The release of VMware’s vSphere Data Protection 5.5 (VDP) seems to have caused a stir in the virtual backup industry. It appears we have hit a soft spot with some of the other vendors offering backup solutions for vSphere and have seen some confusing messaging coming from our partners/competitors in this market. While we’re certainly proud of the technology partner ecosystem built around VMware solutions I would like to take this opportunity to set the record straight on vSphere Data Protection.

The Myths

  1. Other vendors claim they never need agents to perform backups, where VDP Advanced does
  2. If you cannot directly view your backup files you may lose your ability to recover from a disaster
  3. Replicating your backups off-site requires expensive “WAN acceleration” technology
  4. VDP lacks any kind of fast VM recovery technology
  5. VDP cannot automatically verify the recoverability of a VM

We’ll dive in to each of these a little bit to get to the truth about vSphere Data Protection.

Myth 1: Agents, or the lack thereof

Some vendors claim they require no agents to do vSphere backups, even for application aware backups of Exchange, MS SQL, and SharePoint, whereas VDP Advanced does require agents for these applications.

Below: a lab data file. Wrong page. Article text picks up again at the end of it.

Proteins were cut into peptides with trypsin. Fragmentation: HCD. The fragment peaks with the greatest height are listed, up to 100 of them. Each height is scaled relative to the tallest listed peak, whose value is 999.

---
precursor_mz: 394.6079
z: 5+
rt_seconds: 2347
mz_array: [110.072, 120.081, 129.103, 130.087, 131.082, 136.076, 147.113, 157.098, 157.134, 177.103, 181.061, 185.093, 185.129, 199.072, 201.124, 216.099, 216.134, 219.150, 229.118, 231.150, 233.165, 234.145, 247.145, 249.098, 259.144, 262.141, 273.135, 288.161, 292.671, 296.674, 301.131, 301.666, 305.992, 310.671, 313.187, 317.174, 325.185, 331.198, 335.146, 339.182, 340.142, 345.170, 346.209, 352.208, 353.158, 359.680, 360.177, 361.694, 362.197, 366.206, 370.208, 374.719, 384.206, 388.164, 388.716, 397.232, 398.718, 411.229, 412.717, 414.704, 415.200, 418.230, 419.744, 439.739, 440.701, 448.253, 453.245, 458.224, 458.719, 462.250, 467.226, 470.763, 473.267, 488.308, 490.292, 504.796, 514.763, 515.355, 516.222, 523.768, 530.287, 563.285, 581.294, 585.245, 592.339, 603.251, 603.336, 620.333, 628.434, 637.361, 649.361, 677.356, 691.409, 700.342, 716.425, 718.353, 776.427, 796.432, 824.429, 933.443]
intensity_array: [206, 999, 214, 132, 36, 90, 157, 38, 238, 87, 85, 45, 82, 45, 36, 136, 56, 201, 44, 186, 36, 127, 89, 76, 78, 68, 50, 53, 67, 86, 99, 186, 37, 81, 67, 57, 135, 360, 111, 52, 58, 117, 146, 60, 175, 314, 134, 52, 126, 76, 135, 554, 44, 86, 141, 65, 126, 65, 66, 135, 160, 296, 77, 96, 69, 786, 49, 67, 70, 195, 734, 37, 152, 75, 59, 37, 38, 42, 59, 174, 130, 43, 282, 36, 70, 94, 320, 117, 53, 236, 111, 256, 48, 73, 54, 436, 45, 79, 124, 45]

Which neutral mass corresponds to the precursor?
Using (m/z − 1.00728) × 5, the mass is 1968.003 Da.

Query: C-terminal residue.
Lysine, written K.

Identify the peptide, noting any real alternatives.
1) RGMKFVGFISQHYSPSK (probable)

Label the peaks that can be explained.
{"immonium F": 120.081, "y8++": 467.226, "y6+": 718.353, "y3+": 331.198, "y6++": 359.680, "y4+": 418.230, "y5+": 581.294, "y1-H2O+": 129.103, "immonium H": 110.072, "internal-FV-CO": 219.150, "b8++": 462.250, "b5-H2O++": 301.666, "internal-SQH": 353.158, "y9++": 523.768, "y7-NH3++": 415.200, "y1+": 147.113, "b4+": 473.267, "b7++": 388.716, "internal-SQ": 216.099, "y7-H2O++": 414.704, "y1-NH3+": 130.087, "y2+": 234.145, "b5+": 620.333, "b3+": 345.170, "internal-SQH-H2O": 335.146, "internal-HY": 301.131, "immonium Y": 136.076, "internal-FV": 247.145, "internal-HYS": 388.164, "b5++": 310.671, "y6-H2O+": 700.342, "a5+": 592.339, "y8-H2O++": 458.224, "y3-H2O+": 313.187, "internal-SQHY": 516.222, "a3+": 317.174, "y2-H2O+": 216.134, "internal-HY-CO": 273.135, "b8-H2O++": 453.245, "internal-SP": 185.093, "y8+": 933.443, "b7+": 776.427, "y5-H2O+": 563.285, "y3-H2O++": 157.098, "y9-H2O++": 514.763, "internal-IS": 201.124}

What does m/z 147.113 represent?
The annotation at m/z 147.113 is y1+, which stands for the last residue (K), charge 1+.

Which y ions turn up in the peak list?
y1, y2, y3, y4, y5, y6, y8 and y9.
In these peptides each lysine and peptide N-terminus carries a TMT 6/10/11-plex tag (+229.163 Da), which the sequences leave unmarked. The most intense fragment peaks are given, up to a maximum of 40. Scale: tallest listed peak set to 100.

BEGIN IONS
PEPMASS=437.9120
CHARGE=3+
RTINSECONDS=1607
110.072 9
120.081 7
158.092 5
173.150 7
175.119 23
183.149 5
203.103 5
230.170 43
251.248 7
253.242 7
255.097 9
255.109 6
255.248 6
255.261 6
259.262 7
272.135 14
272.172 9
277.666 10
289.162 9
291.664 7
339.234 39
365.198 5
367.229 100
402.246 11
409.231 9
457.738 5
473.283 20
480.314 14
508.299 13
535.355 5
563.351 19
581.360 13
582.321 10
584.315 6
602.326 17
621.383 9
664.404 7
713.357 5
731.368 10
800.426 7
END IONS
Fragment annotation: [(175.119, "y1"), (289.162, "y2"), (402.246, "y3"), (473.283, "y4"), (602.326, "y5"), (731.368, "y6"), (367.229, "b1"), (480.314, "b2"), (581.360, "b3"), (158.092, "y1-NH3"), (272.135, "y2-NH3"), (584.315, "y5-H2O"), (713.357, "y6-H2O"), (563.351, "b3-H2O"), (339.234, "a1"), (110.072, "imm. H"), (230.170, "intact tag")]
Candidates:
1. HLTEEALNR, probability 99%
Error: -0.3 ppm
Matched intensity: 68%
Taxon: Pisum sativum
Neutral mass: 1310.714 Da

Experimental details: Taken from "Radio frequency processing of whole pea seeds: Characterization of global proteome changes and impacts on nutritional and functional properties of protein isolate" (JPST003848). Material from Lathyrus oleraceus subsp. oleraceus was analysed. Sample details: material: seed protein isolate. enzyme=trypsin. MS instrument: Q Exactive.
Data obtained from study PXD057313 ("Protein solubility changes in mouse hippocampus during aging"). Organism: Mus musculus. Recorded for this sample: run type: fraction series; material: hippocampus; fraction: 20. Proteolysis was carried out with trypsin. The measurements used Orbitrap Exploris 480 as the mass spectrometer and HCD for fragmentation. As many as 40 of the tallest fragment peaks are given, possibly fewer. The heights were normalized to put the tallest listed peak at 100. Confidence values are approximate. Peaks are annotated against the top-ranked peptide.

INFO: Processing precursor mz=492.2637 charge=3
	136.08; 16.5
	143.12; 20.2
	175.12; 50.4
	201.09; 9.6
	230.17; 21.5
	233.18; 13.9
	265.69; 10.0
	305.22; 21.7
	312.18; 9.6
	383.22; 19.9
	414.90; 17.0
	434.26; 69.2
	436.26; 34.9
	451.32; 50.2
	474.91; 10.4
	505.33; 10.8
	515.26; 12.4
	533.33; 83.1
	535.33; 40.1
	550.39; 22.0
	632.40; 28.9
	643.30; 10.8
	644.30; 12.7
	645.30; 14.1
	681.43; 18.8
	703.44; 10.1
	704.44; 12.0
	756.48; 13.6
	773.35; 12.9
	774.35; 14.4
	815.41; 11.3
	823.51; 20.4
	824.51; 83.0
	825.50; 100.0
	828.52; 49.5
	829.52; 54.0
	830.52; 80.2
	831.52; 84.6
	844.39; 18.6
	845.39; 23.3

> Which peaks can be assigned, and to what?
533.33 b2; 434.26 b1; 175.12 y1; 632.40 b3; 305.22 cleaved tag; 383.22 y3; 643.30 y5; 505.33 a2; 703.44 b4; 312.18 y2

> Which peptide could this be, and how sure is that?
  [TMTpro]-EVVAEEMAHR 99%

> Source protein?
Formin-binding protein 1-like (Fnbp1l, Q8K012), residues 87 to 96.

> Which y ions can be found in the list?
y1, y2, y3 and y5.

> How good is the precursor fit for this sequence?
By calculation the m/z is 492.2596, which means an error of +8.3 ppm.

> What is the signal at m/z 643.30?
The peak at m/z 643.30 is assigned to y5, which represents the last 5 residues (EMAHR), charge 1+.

The fact of the matter is, the vast majority of VMs do not require agents because of the way our vSpheredata protection APIs work. This is the case for VDP and every other vSphere certified backup solution. But, a proper application consistent backup of Exchange, MS SQL, SharePoint and other applicationdoes require an agent, even for vendors like Veeam. Need proof? Here’s a quote from page 235 of the Veeam Backup & Replication Version 7.0 User Guide:

“To coordinate proper indexing and VSS activities, Veeam Backup & Replication injects a runtime process inside the VM…In the Guest OS credentials section, specify an account with local administrative privileges for injecting the process.”

Call me crazy, but a runtime process injected on a VM via admin credentials to do indexing and other activities on behalf of another server is the very definition of an agent. The biggest difference between VDP and Veeam’s agent approach is that VDP’s agents are a one-time install via wizard, whereas Veeam’s agents are installed and uninstalled each and every time a backup job runs.

And don’t forget – our VDP Advanced agents also run on physical servers so you can back up your entire Exchange, SQL, or SharePoint environment with VDP Advanced.

Myth 2: If you can’t directly access your backup files, you may suffer dire consequences

First things first, it really doesn’t matter which backup system you choose – your backup files are useless without the backup servers. Further, if you’ve lost your backup infrastructure, I’d say the odds are good you’ve lost other critical parts of your infrastructure as well. In cases like this, perhaps backups aren’t the best option for getting up and running. You might want a disaster recovery solution like ourSite Recovery ManagerorvCloud Hybrid Service – Disaster Recoveryfor this situation.